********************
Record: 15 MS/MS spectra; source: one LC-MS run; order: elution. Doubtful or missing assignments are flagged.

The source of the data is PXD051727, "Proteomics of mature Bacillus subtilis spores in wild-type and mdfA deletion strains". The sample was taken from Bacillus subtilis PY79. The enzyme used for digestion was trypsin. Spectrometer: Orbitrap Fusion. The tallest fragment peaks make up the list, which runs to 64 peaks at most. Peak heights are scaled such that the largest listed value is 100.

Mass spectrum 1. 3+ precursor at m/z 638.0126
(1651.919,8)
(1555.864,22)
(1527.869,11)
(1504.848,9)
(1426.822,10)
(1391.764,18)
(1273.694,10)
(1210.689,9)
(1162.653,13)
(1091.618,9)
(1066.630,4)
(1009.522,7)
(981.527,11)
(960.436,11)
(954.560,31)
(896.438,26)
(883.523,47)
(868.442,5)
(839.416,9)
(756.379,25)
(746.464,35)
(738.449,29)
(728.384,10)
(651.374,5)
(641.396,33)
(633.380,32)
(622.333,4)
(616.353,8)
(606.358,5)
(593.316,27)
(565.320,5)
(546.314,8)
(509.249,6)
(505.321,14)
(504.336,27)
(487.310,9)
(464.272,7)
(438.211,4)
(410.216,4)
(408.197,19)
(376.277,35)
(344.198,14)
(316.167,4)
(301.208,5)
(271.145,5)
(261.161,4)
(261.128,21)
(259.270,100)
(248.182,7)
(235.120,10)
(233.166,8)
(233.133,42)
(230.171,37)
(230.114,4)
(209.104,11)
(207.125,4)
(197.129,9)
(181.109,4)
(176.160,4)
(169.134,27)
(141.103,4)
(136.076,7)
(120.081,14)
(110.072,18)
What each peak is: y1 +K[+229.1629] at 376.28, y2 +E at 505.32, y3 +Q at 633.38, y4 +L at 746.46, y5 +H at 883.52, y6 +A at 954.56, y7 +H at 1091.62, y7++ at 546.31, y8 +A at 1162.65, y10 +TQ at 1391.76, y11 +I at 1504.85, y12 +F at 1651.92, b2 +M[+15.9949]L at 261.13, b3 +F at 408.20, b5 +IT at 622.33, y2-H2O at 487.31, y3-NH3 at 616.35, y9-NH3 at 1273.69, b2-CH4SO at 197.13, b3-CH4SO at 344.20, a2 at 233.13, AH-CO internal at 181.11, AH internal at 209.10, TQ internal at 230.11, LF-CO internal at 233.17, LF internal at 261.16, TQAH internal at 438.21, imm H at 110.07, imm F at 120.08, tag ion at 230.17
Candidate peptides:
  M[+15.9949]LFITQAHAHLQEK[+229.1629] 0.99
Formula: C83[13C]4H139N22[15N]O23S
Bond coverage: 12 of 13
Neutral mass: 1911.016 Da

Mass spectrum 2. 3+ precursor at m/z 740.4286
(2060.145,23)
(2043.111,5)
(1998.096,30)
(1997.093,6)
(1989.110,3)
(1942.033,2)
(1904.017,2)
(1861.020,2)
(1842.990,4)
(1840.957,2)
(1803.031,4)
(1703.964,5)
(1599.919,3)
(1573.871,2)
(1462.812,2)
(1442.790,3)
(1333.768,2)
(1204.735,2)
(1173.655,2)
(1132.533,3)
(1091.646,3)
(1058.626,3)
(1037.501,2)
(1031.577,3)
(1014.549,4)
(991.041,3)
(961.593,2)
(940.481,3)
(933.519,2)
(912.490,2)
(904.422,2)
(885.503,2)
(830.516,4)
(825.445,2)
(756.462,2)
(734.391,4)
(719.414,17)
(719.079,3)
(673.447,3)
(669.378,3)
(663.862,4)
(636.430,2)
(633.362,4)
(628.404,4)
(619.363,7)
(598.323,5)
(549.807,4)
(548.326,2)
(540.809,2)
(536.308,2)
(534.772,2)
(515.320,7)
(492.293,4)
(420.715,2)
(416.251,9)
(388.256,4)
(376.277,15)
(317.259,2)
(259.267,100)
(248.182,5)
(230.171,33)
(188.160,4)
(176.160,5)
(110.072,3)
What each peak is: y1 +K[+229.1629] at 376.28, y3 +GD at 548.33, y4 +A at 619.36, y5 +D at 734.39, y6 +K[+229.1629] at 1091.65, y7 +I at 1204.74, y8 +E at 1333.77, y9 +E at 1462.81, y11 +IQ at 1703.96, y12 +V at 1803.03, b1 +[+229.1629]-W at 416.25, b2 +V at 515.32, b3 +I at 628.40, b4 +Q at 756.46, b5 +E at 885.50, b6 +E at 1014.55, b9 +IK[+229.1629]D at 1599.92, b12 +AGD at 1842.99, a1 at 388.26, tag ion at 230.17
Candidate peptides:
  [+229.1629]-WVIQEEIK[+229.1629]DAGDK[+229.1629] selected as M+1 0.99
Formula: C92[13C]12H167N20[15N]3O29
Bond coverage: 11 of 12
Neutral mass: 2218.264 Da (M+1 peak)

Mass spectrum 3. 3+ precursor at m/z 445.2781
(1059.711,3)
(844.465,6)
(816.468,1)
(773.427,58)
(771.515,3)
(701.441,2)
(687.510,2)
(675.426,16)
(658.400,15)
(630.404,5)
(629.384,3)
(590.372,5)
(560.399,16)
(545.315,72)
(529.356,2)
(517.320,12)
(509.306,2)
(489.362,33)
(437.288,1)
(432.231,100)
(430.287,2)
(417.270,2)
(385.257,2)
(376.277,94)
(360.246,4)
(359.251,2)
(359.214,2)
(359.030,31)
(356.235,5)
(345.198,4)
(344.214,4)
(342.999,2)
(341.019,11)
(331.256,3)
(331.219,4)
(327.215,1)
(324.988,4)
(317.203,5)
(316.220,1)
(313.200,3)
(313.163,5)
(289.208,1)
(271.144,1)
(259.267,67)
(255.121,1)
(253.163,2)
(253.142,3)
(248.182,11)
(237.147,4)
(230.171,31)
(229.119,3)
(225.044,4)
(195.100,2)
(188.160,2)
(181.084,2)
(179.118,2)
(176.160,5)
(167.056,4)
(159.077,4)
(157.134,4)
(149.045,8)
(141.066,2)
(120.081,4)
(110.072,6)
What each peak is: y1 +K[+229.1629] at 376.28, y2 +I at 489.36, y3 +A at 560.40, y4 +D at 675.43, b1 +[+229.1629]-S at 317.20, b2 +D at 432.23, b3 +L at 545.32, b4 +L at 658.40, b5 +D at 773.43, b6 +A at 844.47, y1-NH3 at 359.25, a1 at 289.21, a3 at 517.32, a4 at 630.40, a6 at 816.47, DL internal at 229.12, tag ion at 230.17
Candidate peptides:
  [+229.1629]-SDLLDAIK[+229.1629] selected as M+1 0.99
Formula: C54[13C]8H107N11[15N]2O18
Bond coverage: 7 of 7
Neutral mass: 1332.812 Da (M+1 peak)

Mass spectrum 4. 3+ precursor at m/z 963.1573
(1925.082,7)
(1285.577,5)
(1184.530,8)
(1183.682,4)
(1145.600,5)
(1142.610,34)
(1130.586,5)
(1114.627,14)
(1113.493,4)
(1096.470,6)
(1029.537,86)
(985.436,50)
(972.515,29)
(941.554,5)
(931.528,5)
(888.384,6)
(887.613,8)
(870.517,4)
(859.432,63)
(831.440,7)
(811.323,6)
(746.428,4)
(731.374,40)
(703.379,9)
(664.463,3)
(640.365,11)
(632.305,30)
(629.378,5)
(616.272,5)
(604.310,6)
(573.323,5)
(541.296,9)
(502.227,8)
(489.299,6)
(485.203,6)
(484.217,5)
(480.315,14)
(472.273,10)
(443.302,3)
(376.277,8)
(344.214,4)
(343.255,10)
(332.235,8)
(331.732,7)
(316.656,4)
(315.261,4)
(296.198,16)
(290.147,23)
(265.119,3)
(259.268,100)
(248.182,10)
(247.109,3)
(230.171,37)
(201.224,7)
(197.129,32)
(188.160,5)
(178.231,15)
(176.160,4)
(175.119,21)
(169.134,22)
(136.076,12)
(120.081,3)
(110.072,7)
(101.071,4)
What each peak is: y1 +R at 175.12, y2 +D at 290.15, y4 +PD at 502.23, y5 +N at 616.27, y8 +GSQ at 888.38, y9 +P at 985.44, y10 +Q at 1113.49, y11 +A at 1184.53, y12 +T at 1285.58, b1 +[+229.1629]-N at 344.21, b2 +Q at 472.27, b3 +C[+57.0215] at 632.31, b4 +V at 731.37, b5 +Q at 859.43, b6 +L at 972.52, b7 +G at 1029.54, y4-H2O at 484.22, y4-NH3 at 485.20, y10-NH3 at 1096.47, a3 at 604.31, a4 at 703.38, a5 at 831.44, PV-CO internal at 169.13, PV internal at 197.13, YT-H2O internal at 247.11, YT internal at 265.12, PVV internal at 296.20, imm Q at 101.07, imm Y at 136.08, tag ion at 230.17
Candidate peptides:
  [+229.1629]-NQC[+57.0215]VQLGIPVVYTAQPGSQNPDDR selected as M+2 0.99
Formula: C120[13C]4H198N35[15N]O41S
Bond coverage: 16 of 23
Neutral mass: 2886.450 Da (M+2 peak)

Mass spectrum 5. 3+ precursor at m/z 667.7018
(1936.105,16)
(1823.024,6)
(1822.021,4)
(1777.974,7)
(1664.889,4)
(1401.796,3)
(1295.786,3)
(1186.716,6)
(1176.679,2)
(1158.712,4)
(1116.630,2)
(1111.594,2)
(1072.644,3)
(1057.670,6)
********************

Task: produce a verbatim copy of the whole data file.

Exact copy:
Record: 15 MS/MS spectra; source: one LC-MS run; order: elution. Doubtful or missing assignments are flagged.

The source of the data is PXD051727, "Proteomics of mature Bacillus subtilis spores in wild-type and mdfA deletion strains". The sample was taken from Bacillus subtilis PY79. The enzyme used for digestion was trypsin. Spectrometer: Orbitrap Fusion. The tallest fragment peaks make up the list, which runs to 64 peaks at most. Peak heights are scaled such that the largest listed value is 100.

Mass spectrum 1. 3+ precursor at m/z 638.0126
(1651.919,8)
(1555.864,22)
(1527.869,11)
(1504.848,9)
(1426.822,10)
(1391.764,18)
(1273.694,10)
(1210.689,9)
(1162.653,13)
(1091.618,9)
(1066.630,4)
(1009.522,7)
(981.527,11)
(960.436,11)
(954.560,31)
(896.438,26)
(883.523,47)
(868.442,5)
(839.416,9)
(756.379,25)
(746.464,35)
(738.449,29)
(728.384,10)
(651.374,5)
(641.396,33)
(633.380,32)
(622.333,4)
(616.353,8)
(606.358,5)
(593.316,27)
(565.320,5)
(546.314,8)
(509.249,6)
(505.321,14)
(504.336,27)
(487.310,9)
(464.272,7)
(438.211,4)
(410.216,4)
(408.197,19)
(376.277,35)
(344.198,14)
(316.167,4)
(301.208,5)
(271.145,5)
(261.161,4)
(261.128,21)
(259.270,100)
(248.182,7)
(235.120,10)
(233.166,8)
(233.133,42)
(230.171,37)
(230.114,4)
(209.104,11)
(207.125,4)
(197.129,9)
(181.109,4)
(176.160,4)
(169.134,27)
(141.103,4)
(136.076,7)
(120.081,14)
(110.072,18)
What each peak is: y1 +K[+229.1629] at 376.28, y2 +E at 505.32, y3 +Q at 633.38, y4 +L at 746.46, y5 +H at 883.52, y6 +A at 954.56, y7 +H at 1091.62, y7++ at 546.31, y8 +A at 1162.65, y10 +TQ at 1391.76, y11 +I at 1504.85, y12 +F at 1651.92, b2 +M[+15.9949]L at 261.13, b3 +F at 408.20, b5 +IT at 622.33, y2-H2O at 487.31, y3-NH3 at 616.35, y9-NH3 at 1273.69, b2-CH4SO at 197.13, b3-CH4SO at 344.20, a2 at 233.13, AH-CO internal at 181.11, AH internal at 209.10, TQ internal at 230.11, LF-CO internal at 233.17, LF internal at 261.16, TQAH internal at 438.21, imm H at 110.07, imm F at 120.08, tag ion at 230.17
Candidate peptides:
  M[+15.9949]LFITQAHAHLQEK[+229.1629] 0.99
Formula: C83[13C]4H139N22[15N]O23S
Bond coverage: 12 of 13
Neutral mass: 1911.016 Da

Mass spectrum 2. 3+ precursor at m/z 740.4286
(2060.145,23)
(2043.111,5)
(1998.096,30)
(1997.093,6)
(1989.110,3)
(1942.033,2)
(1904.017,2)
(1861.020,2)
(1842.990,4)
(1840.957,2)
(1803.031,4)
(1703.964,5)
(1599.919,3)
(1573.871,2)
(1462.812,2)
(1442.790,3)
(1333.768,2)
(1204.735,2)
(1173.655,2)
(1132.533,3)
(1091.646,3)
(1058.626,3)
(1037.501,2)
(1031.577,3)
(1014.549,4)
(991.041,3)
(961.593,2)
(940.481,3)
(933.519,2)
(912.490,2)
(904.422,2)
(885.503,2)
(830.516,4)
(825.445,2)
(756.462,2)
(734.391,4)
(719.414,17)
(719.079,3)
(673.447,3)
(669.378,3)
(663.862,4)
(636.430,2)
(633.362,4)
(628.404,4)
(619.363,7)
(598.323,5)
(549.807,4)
(548.326,2)
(540.809,2)
(536.308,2)
(534.772,2)
(515.320,7)
(492.293,4)
(420.715,2)
(416.251,9)
(388.256,4)
(376.277,15)
(317.259,2)
(259.267,100)
(248.182,5)
(230.171,33)
(188.160,4)
(176.160,5)
(110.072,3)
What each peak is: y1 +K[+229.1629] at 376.28, y3 +GD at 548.33, y4 +A at 619.36, y5 +D at 734.39, y6 +K[+229.1629] at 1091.65, y7 +I at 1204.74, y8 +E at 1333.77, y9 +E at 1462.81, y11 +IQ at 1703.96, y12 +V at 1803.03, b1 +[+229.1629]-W at 416.25, b2 +V at 515.32, b3 +I at 628.40, b4 +Q at 756.46, b5 +E at 885.50, b6 +E at 1014.55, b9 +IK[+229.1629]D at 1599.92, b12 +AGD at 1842.99, a1 at 388.26, tag ion at 230.17
Candidate peptides:
  [+229.1629]-WVIQEEIK[+229.1629]DAGDK[+229.1629] selected as M+1 0.99
Formula: C92[13C]12H167N20[15N]3O29
Bond coverage: 11 of 12
Neutral mass: 2218.264 Da (M+1 peak)

Mass spectrum 3. 3+ precursor at m/z 445.2781
(1059.711,3)
(844.465,6)
(816.468,1)
(773.427,58)
(771.515,3)
(701.441,2)
(687.510,2)
(675.426,16)
(658.400,15)
(630.404,5)
(629.384,3)
(590.372,5)
(560.399,16)
(545.315,72)
(529.356,2)
(517.320,12)
(509.306,2)
(489.362,33)
(437.288,1)
(432.231,100)
(430.287,2)
(417.270,2)
(385.257,2)
(376.277,94)
(360.246,4)
(359.251,2)
(359.214,2)
(359.030,31)
(356.235,5)
(345.198,4)
(344.214,4)
(342.999,2)
(341.019,11)
(331.256,3)
(331.219,4)
(327.215,1)
(324.988,4)
(317.203,5)
(316.220,1)
(313.200,3)
(313.163,5)
(289.208,1)
(271.144,1)
(259.267,67)
(255.121,1)
(253.163,2)
(253.142,3)
(248.182,11)
(237.147,4)
(230.171,31)
(229.119,3)
(225.044,4)
(195.100,2)
(188.160,2)
(181.084,2)
(179.118,2)
(176.160,5)
(167.056,4)
(159.077,4)
(157.134,4)
(149.045,8)
(141.066,2)
(120.081,4)
(110.072,6)
What each peak is: y1 +K[+229.1629] at 376.28, y2 +I at 489.36, y3 +A at 560.40, y4 +D at 675.43, b1 +[+229.1629]-S at 317.20, b2 +D at 432.23, b3 +L at 545.32, b4 +L at 658.40, b5 +D at 773.43, b6 +A at 844.47, y1-NH3 at 359.25, a1 at 289.21, a3 at 517.32, a4 at 630.40, a6 at 816.47, DL internal at 229.12, tag ion at 230.17
Candidate peptides:
  [+229.1629]-SDLLDAIK[+229.1629] selected as M+1 0.99
Formula: C54[13C]8H107N11[15N]2O18
Bond coverage: 7 of 7
Neutral mass: 1332.812 Da (M+1 peak)

Mass spectrum 4. 3+ precursor at m/z 963.1573
(1925.082,7)
(1285.577,5)
(1184.530,8)
(1183.682,4)
(1145.600,5)
(1142.610,34)
(1130.586,5)
(1114.627,14)
(1113.493,4)
(1096.470,6)
(1029.537,86)
(985.436,50)
(972.515,29)
(941.554,5)
(931.528,5)
(888.384,6)
(887.613,8)
(870.517,4)
(859.432,63)
(831.440,7)
(811.323,6)
(746.428,4)
(731.374,40)
(703.379,9)
(664.463,3)
(640.365,11)
(632.305,30)
(629.378,5)
(616.272,5)
(604.310,6)
(573.323,5)
(541.296,9)
(502.227,8)
(489.299,6)
(485.203,6)
(484.217,5)
(480.315,14)
(472.273,10)
(443.302,3)
(376.277,8)
(344.214,4)
(343.255,10)
(332.235,8)
(331.732,7)
(316.656,4)
(315.261,4)
(296.198,16)
(290.147,23)
(265.119,3)
(259.268,100)
(248.182,10)
(247.109,3)
(230.171,37)
(201.224,7)
(197.129,32)
(188.160,5)
(178.231,15)
(176.160,4)
(175.119,21)
(169.134,22)
(136.076,12)
(120.081,3)
(110.072,7)
(101.071,4)
What each peak is: y1 +R at 175.12, y2 +D at 290.15, y4 +PD at 502.23, y5 +N at 616.27, y8 +GSQ at 888.38, y9 +P at 985.44, y10 +Q at 1113.49, y11 +A at 1184.53, y12 +T at 1285.58, b1 +[+229.1629]-N at 344.21, b2 +Q at 472.27, b3 +C[+57.0215] at 632.31, b4 +V at 731.37, b5 +Q at 859.43, b6 +L at 972.52, b7 +G at 1029.54, y4-H2O at 484.22, y4-NH3 at 485.20, y10-NH3 at 1096.47, a3 at 604.31, a4 at 703.38, a5 at 831.44, PV-CO internal at 169.13, PV internal at 197.13, YT-H2O internal at 247.11, YT internal at 265.12, PVV internal at 296.20, imm Q at 101.07, imm Y at 136.08, tag ion at 230.17
Candidate peptides:
  [+229.1629]-NQC[+57.0215]VQLGIPVVYTAQPGSQNPDDR selected as M+2 0.99
Formula: C120[13C]4H198N35[15N]O41S
Bond coverage: 16 of 23
Neutral mass: 2886.450 Da (M+2 peak)

Mass spectrum 5. 3+ precursor at m/z 667.7018
(1936.105,16)
(1823.024,6)
(1822.021,4)
(1777.974,7)
(1664.889,4)
(1401.796,3)
(1295.786,3)
(1186.716,6)
(1176.679,2)
(1158.712,4)
(1116.630,2)
(1111.594,2)
(1072.644,3)
(1057.670,6)